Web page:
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Higgins v. Quality Recovery Services, Inc.

United States District Court, N.D. Georgia, Atlanta Division

April 26, 2018

TABETHA-JENNIE HIGGINS, individually and on behalf of all others similarly situated, Plaintiff,
v.
QUALITY RECOVERY SERVICES, INC., and John Does 1-25, Defendants.

          OPINION AND ORDER

          WILLIAM S. DUTFEY, JR. UNITED STATES DISTRICT JUDGE

         This matter is before the Court on Magistrate Judge Justin S. Anand's Non-Final Report and Recommendation [17] (“Non-Final R&R”). The Non-Final R&R recommends that the Court deny Defendant Quality Recovery Services, Inc.'s (“Defendant”) Motion to Dismiss [6].

         I. BACKGROUND

         A. Facts[1]

         On January 5, 2017, Defendant sent a letter to Plaintiff Tabetha-Jennie Higgins (“Plaintiff”) to collect an alleged debt owed to Windrush Apartments. ([1] (Complaint) at ¶ 31, [1.1] (the “Collection Letter”)). Windrush had contracted Defendant to collect this amount allegedly owed. ([1] at ¶ 30). The Collection Letter was the first communication between Defendant and Plaintiff regarding the amount owed to Windrush Apartments. ([1] at ¶ 32). The Collection Letter stated that Plaintiff owed $3, 473.36 to Windrush. ([1.1]). The Collection Letter stated, in relevant part:

Please be advised that your account has been assigned to Quality Recovery Services, Inc. for collection. Unless you notify this office in writing within 30 days after receiving this notice that you dispute the validity of this debt or any portion thereof, this office will assume the debt is valid.

([1] at ¶ 37; [1.1]).

         Plaintiff received and read the Collection Letter sometime after January 5, 2017. ([1] at ¶ 35). Plaintiff believed that the only legally effective way to dispute the debt was to do so in writing. ([1] at ¶ 38).

         B. Procedural History

         Plaintiff filed this Class Action Complaint on July 10, 2017, asserting that Defendant had violated the Fair Debt Collection Practices Act, (“FDCPA”), 15 U.S.C. §§ 1692, et seq. ([1]). Plaintiff asserts two Counts for relief. In Count I, Plaintiff asserts that Defendant violated § 1692g of the FDCPA by failing accurately to convey the notice that Defendant was required to provide to Plaintiff under § 1692g(a). ([1] at ¶ 47). In Count II, which is mislabeled in the Complaint as a second “Count I, ” Plaintiff asserts that Defendant violated § 1692e of the FDCPA by making a false representation in connection with the collection of a debt, namely, that the only effective way Plaintiff could dispute the debt was to do so in writing. ([1] at ¶¶ 51-52). Plaintiff brings this action individually and putatively on behalf of a class consisting of:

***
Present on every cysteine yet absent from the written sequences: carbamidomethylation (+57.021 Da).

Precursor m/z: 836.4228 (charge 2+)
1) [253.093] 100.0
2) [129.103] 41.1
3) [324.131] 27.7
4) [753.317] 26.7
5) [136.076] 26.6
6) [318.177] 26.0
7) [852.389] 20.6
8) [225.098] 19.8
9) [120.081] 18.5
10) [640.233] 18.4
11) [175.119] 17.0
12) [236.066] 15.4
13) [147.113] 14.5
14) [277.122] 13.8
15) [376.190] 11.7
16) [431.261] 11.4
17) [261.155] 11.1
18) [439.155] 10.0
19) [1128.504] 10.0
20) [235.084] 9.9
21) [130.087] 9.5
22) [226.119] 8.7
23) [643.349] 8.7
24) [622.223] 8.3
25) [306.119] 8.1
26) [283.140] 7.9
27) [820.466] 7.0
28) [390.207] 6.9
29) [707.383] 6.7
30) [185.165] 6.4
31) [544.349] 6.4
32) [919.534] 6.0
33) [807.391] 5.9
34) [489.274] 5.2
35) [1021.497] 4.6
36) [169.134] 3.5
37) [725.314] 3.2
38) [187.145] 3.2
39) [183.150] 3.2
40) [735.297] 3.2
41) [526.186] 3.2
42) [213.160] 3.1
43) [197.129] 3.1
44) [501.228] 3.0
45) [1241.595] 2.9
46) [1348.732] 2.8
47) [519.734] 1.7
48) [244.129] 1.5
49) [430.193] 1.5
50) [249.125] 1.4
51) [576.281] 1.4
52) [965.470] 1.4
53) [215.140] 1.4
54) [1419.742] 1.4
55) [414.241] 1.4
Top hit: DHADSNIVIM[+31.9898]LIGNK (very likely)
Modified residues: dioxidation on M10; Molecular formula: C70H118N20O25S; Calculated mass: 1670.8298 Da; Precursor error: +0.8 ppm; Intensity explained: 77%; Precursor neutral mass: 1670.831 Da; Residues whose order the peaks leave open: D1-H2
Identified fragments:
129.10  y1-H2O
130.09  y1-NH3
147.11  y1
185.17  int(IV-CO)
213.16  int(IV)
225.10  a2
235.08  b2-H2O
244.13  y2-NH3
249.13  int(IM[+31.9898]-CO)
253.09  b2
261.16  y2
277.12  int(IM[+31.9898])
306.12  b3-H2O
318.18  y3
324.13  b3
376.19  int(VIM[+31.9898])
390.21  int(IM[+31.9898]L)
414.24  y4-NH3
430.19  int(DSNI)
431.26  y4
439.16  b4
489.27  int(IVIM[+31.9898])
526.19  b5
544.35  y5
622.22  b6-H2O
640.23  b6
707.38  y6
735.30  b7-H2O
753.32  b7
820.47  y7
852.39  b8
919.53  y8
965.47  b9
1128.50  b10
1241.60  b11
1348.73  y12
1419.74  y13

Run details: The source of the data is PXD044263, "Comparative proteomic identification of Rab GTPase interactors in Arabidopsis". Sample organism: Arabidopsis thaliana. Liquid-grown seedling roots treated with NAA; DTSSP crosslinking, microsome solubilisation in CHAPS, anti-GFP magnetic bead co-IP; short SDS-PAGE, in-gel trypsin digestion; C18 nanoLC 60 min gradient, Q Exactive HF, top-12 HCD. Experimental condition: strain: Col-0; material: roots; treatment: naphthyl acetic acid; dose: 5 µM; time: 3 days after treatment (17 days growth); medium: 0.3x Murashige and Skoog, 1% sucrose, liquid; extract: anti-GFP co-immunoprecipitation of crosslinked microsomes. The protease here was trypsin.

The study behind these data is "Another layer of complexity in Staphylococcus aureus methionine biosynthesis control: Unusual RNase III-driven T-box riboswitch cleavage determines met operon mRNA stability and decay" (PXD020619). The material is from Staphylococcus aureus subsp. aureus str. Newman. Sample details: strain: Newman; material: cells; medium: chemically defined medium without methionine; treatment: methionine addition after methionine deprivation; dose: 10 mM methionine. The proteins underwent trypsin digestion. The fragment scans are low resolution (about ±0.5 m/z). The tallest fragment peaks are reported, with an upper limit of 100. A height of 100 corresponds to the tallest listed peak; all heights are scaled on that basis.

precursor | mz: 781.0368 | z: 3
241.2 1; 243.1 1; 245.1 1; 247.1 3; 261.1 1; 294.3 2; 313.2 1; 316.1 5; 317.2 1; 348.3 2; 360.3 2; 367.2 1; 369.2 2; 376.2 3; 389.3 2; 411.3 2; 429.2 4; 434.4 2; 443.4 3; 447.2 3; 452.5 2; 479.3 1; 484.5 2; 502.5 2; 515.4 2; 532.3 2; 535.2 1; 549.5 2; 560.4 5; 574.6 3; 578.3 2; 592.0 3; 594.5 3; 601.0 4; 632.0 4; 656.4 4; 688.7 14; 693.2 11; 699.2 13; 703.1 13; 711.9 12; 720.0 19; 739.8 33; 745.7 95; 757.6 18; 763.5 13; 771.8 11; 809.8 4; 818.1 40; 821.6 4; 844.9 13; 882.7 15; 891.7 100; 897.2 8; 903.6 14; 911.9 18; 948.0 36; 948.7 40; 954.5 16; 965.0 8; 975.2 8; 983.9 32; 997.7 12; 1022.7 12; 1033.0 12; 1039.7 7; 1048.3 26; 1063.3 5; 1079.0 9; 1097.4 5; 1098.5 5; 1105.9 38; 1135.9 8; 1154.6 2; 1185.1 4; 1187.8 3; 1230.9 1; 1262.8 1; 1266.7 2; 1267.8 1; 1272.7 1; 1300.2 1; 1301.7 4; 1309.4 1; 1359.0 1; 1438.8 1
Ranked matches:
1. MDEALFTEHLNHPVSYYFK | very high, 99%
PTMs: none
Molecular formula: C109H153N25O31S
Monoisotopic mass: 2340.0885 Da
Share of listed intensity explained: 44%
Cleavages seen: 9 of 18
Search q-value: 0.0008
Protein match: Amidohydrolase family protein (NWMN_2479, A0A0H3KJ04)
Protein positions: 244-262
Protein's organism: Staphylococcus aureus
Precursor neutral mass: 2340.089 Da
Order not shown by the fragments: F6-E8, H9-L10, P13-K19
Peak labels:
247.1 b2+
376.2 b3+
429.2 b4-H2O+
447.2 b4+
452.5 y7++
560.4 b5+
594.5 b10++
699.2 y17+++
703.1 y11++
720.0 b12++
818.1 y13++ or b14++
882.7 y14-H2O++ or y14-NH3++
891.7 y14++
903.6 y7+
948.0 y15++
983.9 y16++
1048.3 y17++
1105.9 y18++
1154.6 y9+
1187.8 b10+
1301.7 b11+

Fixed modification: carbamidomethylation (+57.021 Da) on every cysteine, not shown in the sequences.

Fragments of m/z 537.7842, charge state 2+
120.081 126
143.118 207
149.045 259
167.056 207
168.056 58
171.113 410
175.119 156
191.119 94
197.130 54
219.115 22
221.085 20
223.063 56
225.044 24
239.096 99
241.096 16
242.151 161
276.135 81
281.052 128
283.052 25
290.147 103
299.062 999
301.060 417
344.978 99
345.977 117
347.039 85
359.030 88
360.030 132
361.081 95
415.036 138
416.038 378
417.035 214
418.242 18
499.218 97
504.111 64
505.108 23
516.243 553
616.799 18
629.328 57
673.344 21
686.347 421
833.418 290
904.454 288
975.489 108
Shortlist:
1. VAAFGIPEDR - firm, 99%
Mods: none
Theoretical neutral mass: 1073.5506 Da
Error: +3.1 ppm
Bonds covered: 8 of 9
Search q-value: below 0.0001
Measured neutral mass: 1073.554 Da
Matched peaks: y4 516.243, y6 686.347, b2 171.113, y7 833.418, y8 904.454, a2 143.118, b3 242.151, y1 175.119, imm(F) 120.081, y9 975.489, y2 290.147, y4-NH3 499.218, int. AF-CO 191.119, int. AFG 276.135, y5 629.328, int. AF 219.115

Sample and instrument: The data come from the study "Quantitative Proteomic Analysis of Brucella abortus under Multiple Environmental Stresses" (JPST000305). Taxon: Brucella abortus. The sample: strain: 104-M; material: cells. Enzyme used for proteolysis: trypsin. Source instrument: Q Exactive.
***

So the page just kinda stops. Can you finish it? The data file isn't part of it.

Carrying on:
a) All consumers who have an address in the state of Georgia b) who were sent a collection letter from the Defendant c) attempting to collect a consumer debt, d) that states ‘Unless you notify this office in writing within 30 days after receiving this notice that you dispute the validity of this debt or any portion thereof, this office will assume this debt is valid.' e) which letter was sent on or after a date one year prior to the filing of this action and on or before a date 21 days after the filing of this action.

([1] at ¶ 14).

         Defendant filed its Motion to Dismiss [6] on September 26, 2017. Plaintiff filed a Memorandum of Law in Opposition to Defendant's Motion to Dismiss [8] on October 10, 2017.

         On February 13, 2018, the Magistrate Judge issued his Non-Final R&R. The Magistrate Judge first addressed whether § 1692g(a)(3) contains a writing requirement. The Magistrate Judge concluded that it did not. The Magistrate Judge found that Plaintiff may state a claim for violations of § 1692g(a)(3) and § 1692e(10) on the basis of her allegations that Defendant's Collection Letter required her to dispute her debt “in writing, ” and that she was misled into believing that only a written dispute would be valid. ([17] at 16).

         The Magistrate Judge next considered whether Plaintiff failed to plead that the Collection Letter was confusing to the “least sophisticated consumer.” ([17] at 18). The Magistrate judge concluded that Plaintiff specifically pleaded that because of the Collection Letter, she, “as would any least sophisticated consumer, ” believed that she could only dispute her debt in writing ([1] at ¶ 38) and this was sufficient to sustain a cause of action. ([17] at 19).

         Finally, the Magistrate Judge rejected Defendant's argument that Plaintiff's interpretation of § 1692g of the FDCPA ...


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